The Great Wen Of London

I’ve just got back from a research trip to the National Archives. The allure of the rest of London, however, was too great to resist, and so the highlights of the last few days are not fading sheets of parchment, I’m afraid. Perhaps I’m a new, and inferior, model of historian. I can report, from my venturing into the archives, that while there is a certain magic in handling centuries old documents, that magic tends to fade if you struggle to read early-modern handwriting (exacerbated by early-modern spelling)… I am still more spellbound by working with modern printed editions of early modern sources, I’m afraid, than by the originals, as I can read the former quickly enough to allow my brain to jump around making spiders webs of connections and citadels of arguments.

I can also report, to my astonishment, that the National Archives are very prettily situated (once you manage to navigate the tube to Kew). Their, rather questionable, space-age architecture sits beside a garden with trees, lawns, benches, and a lake with swans. Sitting on a bench in the sunshine, watching geese plop gracelessly into the lake, I thought the NA had some advantages over the Bodleian… why does the Bodleian not have a garden?!

This morning, I went to see the El Greco exhibition at the National Gallery, which was so fantastic that I’ll save it for a post of its own! Passing by St Martin in the Fields, I stopped, as almost always, to admire the most breathtaking piece of modern sculpture I have ever seen. In the heart of busy, noisy, cluttered London, lies a tiny new-born baby, his umbilical cord still trailing, on pitted rough stone. Carved beneath: “In the beginning was the word and the word became flesh and lived among us”.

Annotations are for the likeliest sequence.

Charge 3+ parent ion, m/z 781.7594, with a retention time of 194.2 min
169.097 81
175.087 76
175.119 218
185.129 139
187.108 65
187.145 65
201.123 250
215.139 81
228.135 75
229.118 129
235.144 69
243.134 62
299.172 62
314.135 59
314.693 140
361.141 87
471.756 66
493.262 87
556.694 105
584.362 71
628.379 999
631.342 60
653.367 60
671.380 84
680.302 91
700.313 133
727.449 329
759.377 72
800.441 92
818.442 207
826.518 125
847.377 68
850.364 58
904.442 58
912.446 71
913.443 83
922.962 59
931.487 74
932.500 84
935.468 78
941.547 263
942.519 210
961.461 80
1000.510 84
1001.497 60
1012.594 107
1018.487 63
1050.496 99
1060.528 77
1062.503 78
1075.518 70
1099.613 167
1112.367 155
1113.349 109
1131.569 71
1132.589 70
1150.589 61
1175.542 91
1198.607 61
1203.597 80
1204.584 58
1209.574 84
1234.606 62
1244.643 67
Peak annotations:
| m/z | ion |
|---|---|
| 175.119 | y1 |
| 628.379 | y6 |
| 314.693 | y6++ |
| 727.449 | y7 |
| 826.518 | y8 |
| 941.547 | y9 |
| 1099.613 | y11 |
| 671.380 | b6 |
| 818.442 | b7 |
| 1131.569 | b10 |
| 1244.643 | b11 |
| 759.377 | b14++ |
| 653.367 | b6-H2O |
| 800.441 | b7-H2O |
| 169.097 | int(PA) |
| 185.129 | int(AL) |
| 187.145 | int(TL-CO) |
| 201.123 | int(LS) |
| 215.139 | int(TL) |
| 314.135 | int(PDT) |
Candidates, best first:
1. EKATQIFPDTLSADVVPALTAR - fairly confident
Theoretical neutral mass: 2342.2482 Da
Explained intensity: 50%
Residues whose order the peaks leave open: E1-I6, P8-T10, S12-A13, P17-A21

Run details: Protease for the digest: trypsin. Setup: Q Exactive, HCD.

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Michael Chapman’s ‘The Millenium Sculpture’

From the sublime to the disappointing: next, I visited the Wellcome museum’s exhibition ‘Medicine Man’. My research borders on early-modern medicine, so I hoped that this would be a really interesting exhibition for me to visit, but, even with some knowledge of history of medicine, I found it confusing. The labels barely gave any details, and objects from all time periods and areas of the globe were cluttered together, under vague themes, leaving the viewer unable to appreciate the significance and purpose of most of the individual objects (nor, in some cases, their medical relevance – e.g. images of the Virgin Mary… I can infer from my own knowledge how these relate to medicine… but some explanatory labels/texts would have been a good idea, I think.)

And so, lunch. Much more satisfying. I caught up with a friend over a seared tuna salad at The Refinery at Regent’s Place; it was the best tuna steak I have ever had. I highly recommend this restaurant – the food is exceptionally good, the service quick, and the location is really nice (I love the Monaco-esque feel to Regent’s Place, with its colourful deckchairs under tower blocks) and central, yet it’s very reasonably priced (especially for London!).

Finally, a very quick visit to the bewitching blossoms of Regent’s Park. Who can resist them? They make deckchairs under tower blocks, and seared tuna steaks, seem like chewing gum on the pavement… but I think they share a strange kindred with the baby nestling on stone, under the cloak of St Martin’s church. Both say that we busy humans understand almost nothing at all: for, what is worth understanding is not what the world teaches us to know.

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